© Roger Garland.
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In 1951 Tolkien, like Théoden King when we first met him, can have had little hope of success. By his death-day, however, he could well have said that, like Théoden, when he went to join his (philological) fathers, "even in their mighty company I shall not now be ashamed." Tolkien left a legacy as rich as any of his predecessors.
J.R.R.Tolkien, Author of the Century
Shippey's book is not a biography but an analysis of the writings of J.R.R.Tolkien. "The core of the book consists of three chapters that examine The Lord of the Rings as a linguistic and cultural map, as a twisted web of story, and as a response to the meaning of myth." He explores in great detail, the unprecedented appeal of Tolkien's work and its place in literature. Readers will find Shippey's book wonderfully readable while dealing with complex analysis.
Shippey's wit shines through as he takes on the Tolkien critics and makes his case clearly and emphatically. He is organized and systematic in the presentation of his ideas and analyses. J.R.R.Tolkien, Author of the Century makes a compelling argument for the case in point, as well as being an incredibly illuminating book to read.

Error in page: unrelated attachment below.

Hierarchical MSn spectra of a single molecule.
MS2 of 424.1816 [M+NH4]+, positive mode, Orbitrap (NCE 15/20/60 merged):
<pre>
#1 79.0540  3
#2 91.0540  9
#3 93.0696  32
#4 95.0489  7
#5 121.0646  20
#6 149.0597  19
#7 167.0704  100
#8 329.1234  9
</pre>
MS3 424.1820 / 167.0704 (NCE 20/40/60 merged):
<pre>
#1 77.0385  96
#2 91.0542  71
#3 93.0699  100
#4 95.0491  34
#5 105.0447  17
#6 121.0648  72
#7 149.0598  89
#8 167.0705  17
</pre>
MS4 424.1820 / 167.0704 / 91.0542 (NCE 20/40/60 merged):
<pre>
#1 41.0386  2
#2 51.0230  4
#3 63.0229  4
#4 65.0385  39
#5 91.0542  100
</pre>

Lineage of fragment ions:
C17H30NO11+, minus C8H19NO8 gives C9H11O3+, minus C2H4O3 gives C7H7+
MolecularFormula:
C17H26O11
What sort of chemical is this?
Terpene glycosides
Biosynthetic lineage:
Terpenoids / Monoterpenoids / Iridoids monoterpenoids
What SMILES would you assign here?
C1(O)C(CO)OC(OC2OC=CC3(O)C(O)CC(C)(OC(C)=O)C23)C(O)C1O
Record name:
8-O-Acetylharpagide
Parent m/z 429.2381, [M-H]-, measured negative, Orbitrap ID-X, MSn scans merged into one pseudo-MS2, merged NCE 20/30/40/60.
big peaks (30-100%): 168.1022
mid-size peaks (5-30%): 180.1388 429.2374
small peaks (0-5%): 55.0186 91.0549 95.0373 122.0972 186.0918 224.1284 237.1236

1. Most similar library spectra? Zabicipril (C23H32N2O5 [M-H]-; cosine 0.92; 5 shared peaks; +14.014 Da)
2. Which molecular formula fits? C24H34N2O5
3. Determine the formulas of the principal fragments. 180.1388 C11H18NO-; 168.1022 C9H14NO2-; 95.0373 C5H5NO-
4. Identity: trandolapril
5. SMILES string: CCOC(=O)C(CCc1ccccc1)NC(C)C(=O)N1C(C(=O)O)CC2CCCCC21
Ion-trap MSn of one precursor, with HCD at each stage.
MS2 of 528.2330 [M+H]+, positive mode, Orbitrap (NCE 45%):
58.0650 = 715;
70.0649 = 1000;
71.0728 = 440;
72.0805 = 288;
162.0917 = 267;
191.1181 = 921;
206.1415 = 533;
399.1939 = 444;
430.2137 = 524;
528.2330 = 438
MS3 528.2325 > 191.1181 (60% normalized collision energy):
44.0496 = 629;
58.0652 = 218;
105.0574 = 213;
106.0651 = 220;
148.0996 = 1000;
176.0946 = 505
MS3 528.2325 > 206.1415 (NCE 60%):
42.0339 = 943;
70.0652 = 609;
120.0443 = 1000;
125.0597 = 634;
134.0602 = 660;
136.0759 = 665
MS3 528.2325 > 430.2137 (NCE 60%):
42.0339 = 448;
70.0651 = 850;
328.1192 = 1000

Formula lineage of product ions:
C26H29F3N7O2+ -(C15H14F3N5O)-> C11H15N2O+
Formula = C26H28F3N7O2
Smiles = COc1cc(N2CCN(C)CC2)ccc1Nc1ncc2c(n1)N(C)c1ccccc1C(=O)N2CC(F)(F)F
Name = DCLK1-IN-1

Of Special Interest:
The Lord of the Rings (1): Mapping out the Plot - "One of the most undeniable (and admirable), if least imitated qualities of Tolkien's eventual sequel, The Lord of the Rings, is the complex neatness of its overall design." The entire chapter is simply brilliant.
The Lord of the Rings (3): The Mythic Dimension - Pay close attention to a small but wonderful discourse on Saruman and Denethor: technologist and reactionary.
Afterword: The Followers and the Critics - The entire chapter is fascinating but of particular relevance is the short piece on Tolkien's Legacy.